Disruptive innovation requires humanities’ input

Disruptive innovation has to be accompanied by social and cultural progress. In the provocative opinion piece, Kirsten Drotner from the University of Southern Denmark and Mariachiara Esposito from Science Europe call for policy makers in Europe to abandon the prevailing approach to innovation that has informed European policies and funding programmes, in particular Horizon 2020. Instead, they call for a recognition of the role of arts and humanities research in fostering future innovation.

Innovation has changed the meaning of rehabilitation

This year we celebrate the 10th annoversary of the adoption of the UN Convention on the rights of persons with disabilities. We now observe new issues arising that no-one could have ever anticipated 10 years ago, which are currently not dealt with by the Convention. The potential for rehabilitation of persons with disabilities is such that now we can enhance our capabilities beyond those of people without disabilities.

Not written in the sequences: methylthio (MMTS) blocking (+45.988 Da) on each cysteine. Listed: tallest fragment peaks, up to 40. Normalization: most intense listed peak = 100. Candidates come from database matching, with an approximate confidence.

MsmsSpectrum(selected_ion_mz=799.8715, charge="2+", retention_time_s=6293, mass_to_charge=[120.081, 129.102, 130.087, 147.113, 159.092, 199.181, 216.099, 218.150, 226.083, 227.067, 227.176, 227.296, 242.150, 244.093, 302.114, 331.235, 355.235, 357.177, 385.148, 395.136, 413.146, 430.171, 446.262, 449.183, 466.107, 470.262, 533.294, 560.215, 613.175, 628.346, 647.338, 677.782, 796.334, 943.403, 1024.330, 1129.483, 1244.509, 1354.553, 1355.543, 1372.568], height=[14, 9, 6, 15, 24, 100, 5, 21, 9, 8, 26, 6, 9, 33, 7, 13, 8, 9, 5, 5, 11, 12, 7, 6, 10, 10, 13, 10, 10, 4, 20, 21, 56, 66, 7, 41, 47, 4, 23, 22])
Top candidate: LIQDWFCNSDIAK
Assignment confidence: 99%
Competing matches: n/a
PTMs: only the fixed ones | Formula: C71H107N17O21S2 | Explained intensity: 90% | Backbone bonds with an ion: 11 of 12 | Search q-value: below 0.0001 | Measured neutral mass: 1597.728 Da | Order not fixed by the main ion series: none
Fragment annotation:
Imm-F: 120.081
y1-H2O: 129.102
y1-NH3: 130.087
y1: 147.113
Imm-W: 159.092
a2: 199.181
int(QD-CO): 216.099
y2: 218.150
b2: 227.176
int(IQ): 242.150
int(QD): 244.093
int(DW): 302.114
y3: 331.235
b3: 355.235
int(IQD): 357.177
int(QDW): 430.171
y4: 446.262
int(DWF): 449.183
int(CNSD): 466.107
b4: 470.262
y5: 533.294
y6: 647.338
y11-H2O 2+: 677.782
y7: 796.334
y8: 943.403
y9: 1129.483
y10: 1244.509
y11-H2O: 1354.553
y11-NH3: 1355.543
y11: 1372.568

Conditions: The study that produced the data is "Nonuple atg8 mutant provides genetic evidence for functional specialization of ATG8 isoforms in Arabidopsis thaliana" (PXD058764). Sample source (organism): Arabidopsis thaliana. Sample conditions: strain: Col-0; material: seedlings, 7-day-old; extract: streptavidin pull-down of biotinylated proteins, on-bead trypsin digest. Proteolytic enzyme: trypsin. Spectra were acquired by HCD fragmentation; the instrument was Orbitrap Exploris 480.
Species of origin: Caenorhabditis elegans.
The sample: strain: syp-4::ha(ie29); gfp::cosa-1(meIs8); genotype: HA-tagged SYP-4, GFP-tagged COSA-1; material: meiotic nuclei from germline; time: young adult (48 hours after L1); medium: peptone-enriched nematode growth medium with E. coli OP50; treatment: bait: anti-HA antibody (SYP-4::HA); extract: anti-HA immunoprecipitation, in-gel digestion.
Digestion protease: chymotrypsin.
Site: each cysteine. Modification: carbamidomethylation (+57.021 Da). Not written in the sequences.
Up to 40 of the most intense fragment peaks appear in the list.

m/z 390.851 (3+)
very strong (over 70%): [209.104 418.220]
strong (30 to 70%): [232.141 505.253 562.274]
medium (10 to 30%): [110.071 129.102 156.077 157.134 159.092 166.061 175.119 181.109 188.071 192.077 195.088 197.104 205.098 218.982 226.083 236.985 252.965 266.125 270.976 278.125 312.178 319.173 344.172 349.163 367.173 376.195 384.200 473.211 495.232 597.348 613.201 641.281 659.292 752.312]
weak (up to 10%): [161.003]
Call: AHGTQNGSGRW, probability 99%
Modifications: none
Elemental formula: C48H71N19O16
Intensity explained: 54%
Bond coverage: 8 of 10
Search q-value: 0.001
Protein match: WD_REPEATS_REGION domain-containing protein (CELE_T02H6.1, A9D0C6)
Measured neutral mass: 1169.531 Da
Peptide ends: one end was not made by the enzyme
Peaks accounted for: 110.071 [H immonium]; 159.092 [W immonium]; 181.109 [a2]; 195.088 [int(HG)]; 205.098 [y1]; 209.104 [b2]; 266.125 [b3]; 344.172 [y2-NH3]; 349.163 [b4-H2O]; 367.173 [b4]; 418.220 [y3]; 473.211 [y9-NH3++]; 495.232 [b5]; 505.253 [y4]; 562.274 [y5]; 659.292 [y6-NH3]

The logic behind the Stop Vivisection campaign

An anti-vivisection citizen initiative has gathered over 1.2 milion signatures. Despite lengthy debates related to the Directive on the use of animal in research, anti-vivisection campaigner still oppose any use of animals in research. The initiators of the petition, who include some scientists, argue that animal studies cannot predict how humans respond to drugs or chemicals. The move has triggered a strong response from the science community. Yet, some anticipate there could be a better way of dealing with such issues involving greater citizen engagement.